The acting is very strong. Mark Eden (who was also a core cast member in The Top Secret Life of Edgar Briggs) is a real asset as Inspector Parker. And Glyn Houston is very good as Lord Peter’s butler, Bunter – although I prefer the less “chummy” approach to the role that Derek Newark had who replaced Houston for one of the five stories.
Ian Carmichael’s acting as Lord Peter is outstanding. Never too foppish (unless Lord Peter chooses to play a role), never too distant. My only problem is that – reading the novels – I had always pictured Lord Peter differently. While he was charming and also was able to pretend to be a fool (Carmichael clearly has no problem with those two aspects), Lord Peter also had to be able to be the dark mysterious stranger that women would immediately fall for and he had to be able to suddenly appear really menacing at the drop of a pin. Carmichael is far too affable to be able to pull off the latter; and as for the former, I’d have difficulties buying into it: twenty years prior to this, I might have bought Carmichael as a “masculine” romantic lead, but not here, not in his early to mid fifties.
Talking of age: one of the adaptations requires scenes to be shot that are actually meant to have taken place twenty years earlier. And the make-up job the BBC attempted here with Carmichael does not work: you never believe it for a minute.
But, as I said, the acting is actually great and these five BBC adaptations are a very good way to enjoy Sayers’s stories if you do not want to read the novels themselves.
The five “Carmichael adaptations” are available on DVD (both Region 1 and Region 2), sometimes as single mini-series, sometimes as part of larger collections. Prices vary, but I think that most 2nd-hand offers that start at 4 to 5 Pounds per mini-series represent good value for money. By contrast, the later adaptations starring Edward Petherbridge as Lord Peter are currently being sold at ludicrous prices.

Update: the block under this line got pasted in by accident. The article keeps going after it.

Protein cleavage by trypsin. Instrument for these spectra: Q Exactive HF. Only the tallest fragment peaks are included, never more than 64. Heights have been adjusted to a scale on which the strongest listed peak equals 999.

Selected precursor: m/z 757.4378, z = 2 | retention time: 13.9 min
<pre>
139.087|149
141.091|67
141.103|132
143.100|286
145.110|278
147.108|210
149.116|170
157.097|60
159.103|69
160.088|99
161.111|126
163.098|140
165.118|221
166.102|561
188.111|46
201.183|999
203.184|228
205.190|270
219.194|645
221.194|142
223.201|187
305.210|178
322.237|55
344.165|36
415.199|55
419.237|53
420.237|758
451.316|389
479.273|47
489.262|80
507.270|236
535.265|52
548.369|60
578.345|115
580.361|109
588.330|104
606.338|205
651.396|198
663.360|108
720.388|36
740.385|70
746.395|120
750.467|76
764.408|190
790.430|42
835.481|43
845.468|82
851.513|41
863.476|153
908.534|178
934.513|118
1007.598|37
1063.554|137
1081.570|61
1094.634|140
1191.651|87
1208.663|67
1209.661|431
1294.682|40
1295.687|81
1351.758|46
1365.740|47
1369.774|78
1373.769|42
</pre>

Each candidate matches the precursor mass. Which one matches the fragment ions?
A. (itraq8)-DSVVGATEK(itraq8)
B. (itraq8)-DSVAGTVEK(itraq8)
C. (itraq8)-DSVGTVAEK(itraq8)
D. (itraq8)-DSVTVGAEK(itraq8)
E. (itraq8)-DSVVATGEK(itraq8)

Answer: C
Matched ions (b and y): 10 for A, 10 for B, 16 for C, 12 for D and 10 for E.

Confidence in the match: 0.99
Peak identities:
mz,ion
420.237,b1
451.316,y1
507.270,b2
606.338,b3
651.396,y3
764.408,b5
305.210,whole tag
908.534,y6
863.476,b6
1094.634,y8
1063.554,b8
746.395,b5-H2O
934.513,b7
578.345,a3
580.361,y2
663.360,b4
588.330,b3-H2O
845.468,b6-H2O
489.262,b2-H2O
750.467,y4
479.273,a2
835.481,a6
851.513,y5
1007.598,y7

Beginning almost concurrently with the TV shoots, between 1973 and 1983 (with one outlier in 2005), the BBC also turned all of the Lord Peter Wimsey novels into radio plays – also with Ian Carmichael in the title role (although all other roles have a cast different from the TV adaptations). The length of each of these adaptations varies, between 5 and 8 parts of 30 minutes duration. I listened to the 7-part adaptation of Unnatural Death recently, and like the TV adaptations it was a well produced play which had an agreeable pacing.
As I said, these radio adaptations cover all of the Wimsey novels. The following site lists them in more detail: http://www.saturday-night-theatre.co.uk/Radio_Detectives/gregorym101_bbcwimsey.html
Please note that the information on that site is very old and that Gaudy Night has since been adapted, with Ian Carmichael and Joanna David, in 2005.
All of these radio adaptations have been repeatedly broadcast on Radio4 or Radio4extra, so if you are interested in them you could try to keep an eye on the schedules. They have also been released on CD, I believe. Of course the BBC has made other radio dramatisations and reading of these works over the years, with other actors, so you need to check exactly what it is you have in front of you.
[The situation is complicated by the fact that Ian Carmichael also narrated many of those novels as audio books. So just as with M. C. Beaton’s Agatha Raisin, which exists as radio dramatisations starring Penelope Keith as well as as audio books read by Penelope Keith, you may be at risk of mixing up audio books and dramatisations when trying to buy Ian Carmichael audio adaptations of the Lord Peter Wimsey novels.]